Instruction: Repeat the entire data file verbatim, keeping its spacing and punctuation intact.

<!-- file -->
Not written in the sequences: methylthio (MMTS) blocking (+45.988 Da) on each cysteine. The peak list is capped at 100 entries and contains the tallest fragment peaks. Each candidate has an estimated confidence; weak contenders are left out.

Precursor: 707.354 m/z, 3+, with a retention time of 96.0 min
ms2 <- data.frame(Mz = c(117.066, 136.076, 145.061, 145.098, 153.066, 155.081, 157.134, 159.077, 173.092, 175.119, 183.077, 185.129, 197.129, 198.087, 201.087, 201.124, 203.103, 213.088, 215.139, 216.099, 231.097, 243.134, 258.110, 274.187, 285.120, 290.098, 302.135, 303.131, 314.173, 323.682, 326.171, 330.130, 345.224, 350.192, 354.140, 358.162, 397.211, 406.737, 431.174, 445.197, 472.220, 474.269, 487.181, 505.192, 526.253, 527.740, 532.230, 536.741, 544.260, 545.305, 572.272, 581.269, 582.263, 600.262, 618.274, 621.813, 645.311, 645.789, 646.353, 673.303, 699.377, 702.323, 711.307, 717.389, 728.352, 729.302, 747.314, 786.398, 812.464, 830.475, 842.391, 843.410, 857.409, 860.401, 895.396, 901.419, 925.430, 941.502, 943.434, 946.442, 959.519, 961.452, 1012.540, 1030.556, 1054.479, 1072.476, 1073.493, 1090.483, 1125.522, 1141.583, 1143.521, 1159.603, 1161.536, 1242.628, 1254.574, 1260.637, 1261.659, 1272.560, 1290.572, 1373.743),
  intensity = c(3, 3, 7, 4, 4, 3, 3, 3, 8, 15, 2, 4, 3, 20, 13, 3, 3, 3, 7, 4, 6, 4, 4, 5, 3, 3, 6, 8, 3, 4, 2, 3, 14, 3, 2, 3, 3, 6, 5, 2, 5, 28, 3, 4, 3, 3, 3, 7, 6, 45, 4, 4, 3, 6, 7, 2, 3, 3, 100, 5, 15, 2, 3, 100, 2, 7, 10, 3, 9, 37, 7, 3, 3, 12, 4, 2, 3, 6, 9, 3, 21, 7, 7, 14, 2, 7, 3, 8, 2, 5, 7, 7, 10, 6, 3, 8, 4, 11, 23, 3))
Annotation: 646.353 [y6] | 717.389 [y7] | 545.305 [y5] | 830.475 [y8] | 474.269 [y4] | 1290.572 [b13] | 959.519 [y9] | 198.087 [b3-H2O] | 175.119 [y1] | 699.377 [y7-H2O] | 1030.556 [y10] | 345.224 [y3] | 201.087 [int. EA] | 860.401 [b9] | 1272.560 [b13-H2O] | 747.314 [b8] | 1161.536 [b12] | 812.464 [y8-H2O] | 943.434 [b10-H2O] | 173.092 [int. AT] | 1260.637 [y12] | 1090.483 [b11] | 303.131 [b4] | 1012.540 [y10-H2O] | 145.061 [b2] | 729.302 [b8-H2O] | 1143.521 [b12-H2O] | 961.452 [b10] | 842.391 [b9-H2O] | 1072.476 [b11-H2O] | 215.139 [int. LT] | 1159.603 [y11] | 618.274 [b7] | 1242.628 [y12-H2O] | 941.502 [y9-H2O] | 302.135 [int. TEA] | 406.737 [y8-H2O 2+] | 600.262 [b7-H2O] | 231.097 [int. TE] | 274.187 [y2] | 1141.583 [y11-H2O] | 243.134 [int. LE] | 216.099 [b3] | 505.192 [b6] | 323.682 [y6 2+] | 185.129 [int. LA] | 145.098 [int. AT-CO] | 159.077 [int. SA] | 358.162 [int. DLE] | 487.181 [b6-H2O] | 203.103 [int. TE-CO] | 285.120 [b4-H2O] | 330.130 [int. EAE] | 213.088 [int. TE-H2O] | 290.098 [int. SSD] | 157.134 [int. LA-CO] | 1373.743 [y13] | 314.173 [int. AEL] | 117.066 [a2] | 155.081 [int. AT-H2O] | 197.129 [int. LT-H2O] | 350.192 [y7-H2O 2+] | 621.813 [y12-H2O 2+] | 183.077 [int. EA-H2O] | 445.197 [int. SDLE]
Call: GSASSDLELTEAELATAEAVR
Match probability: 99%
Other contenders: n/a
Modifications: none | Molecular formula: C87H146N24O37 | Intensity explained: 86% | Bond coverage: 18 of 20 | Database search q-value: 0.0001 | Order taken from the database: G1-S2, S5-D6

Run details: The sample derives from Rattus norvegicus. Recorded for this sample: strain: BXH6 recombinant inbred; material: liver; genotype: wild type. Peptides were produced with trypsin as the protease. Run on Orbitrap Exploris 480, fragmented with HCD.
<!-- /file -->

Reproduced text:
Not written in the sequences: methylthio (MMTS) blocking (+45.988 Da) on each cysteine. The peak list is capped at 100 entries and contains the tallest fragment peaks. Each candidate has an estimated confidence; weak contenders are left out.

Precursor: 707.354 m/z, 3+, with a retention time of 96.0 min
ms2 <- data.frame(Mz = c(117.066, 136.076, 145.061, 145.098, 153.066, 155.081, 157.134, 159.077, 173.092, 175.119, 183.077, 185.129, 197.129, 198.087, 201.087, 201.124, 203.103, 213.088, 215.139, 216.099, 231.097, 243.134, 258.110, 274.187, 285.120, 290.098, 302.135, 303.131, 314.173, 323.682, 326.171, 330.130, 345.224, 350.192, 354.140, 358.162, 397.211, 406.737, 431.174, 445.197, 472.220, 474.269, 487.181, 505.192, 526.253, 527.740, 532.230, 536.741, 544.260, 545.305, 572.272, 581.269, 582.263, 600.262, 618.274, 621.813, 645.311, 645.789, 646.353, 673.303, 699.377, 702.323, 711.307, 717.389, 728.352, 729.302, 747.314, 786.398, 812.464, 830.475, 842.391, 843.410, 857.409, 860.401, 895.396, 901.419, 925.430, 941.502, 943.434, 946.442, 959.519, 961.452, 1012.540, 1030.556, 1054.479, 1072.476, 1073.493, 1090.483, 1125.522, 1141.583, 1143.521, 1159.603, 1161.536, 1242.628, 1254.574, 1260.637, 1261.659, 1272.560, 1290.572, 1373.743),
  intensity = c(3, 3, 7, 4, 4, 3, 3, 3, 8, 15, 2, 4, 3, 20, 13, 3, 3, 3, 7, 4, 6, 4, 4, 5, 3, 3, 6, 8, 3, 4, 2, 3, 14, 3, 2, 3, 3, 6, 5, 2, 5, 28, 3, 4, 3, 3, 3, 7, 6, 45, 4, 4, 3, 6, 7, 2, 3, 3, 100, 5, 15, 2, 3, 100, 2, 7, 10, 3, 9, 37, 7, 3, 3, 12, 4, 2, 3, 6, 9, 3, 21, 7, 7, 14, 2, 7, 3, 8, 2, 5, 7, 7, 10, 6, 3, 8, 4, 11, 23, 3))
Annotation: 646.353 [y6] | 717.389 [y7] | 545.305 [y5] | 830.475 [y8] | 474.269 [y4] | 1290.572 [b13] | 959.519 [y9] | 198.087 [b3-H2O] | 175.119 [y1] | 699.377 [y7-H2O] | 1030.556 [y10] | 345.224 [y3] | 201.087 [int. EA] | 860.401 [b9] | 1272.560 [b13-H2O] | 747.314 [b8] | 1161.536 [b12] | 812.464 [y8-H2O] | 943.434 [b10-H2O] | 173.092 [int. AT] | 1260.637 [y12] | 1090.483 [b11] | 303.131 [b4] | 1012.540 [y10-H2O] | 145.061 [b2] | 729.302 [b8-H2O] | 1143.521 [b12-H2O] | 961.452 [b10] | 842.391 [b9-H2O] | 1072.476 [b11-H2O] | 215.139 [int. LT] | 1159.603 [y11] | 618.274 [b7] | 1242.628 [y12-H2O] | 941.502 [y9-H2O] | 302.135 [int. TEA] | 406.737 [y8-H2O 2+] | 600.262 [b7-H2O] | 231.097 [int. TE] | 274.187 [y2] | 1141.583 [y11-H2O] | 243.134 [int. LE] | 216.099 [b3] | 505.192 [b6] | 323.682 [y6 2+] | 185.129 [int. LA] | 145.098 [int. AT-CO] | 159.077 [int. SA] | 358.162 [int. DLE] | 487.181 [b6-H2O] | 203.103 [int. TE-CO] | 285.120 [b4-H2O] | 330.130 [int. EAE] | 213.088 [int. TE-H2O] | 290.098 [int. SSD] | 157.134 [int. LA-CO] | 1373.743 [y13] | 314.173 [int. AEL] | 117.066 [a2] | 155.081 [int. AT-H2O] | 197.129 [int. LT-H2O] | 350.192 [y7-H2O 2+] | 621.813 [y12-H2O 2+] | 183.077 [int. EA-H2O] | 445.197 [int. SDLE]
Call: GSASSDLELTEAELATAEAVR
Match probability: 99%
Other contenders: n/a
Modifications: none | Molecular formula: C87H146N24O37 | Intensity explained: 86% | Bond coverage: 18 of 20 | Database search q-value: 0.0001 | Order taken from the database: G1-S2, S5-D6

Run details: The sample derives from Rattus norvegicus. Recorded for this sample: strain: BXH6 recombinant inbred; material: liver; genotype: wild type. Peptides were produced with trypsin as the protease. Run on Orbitrap Exploris 480, fragmented with HCD.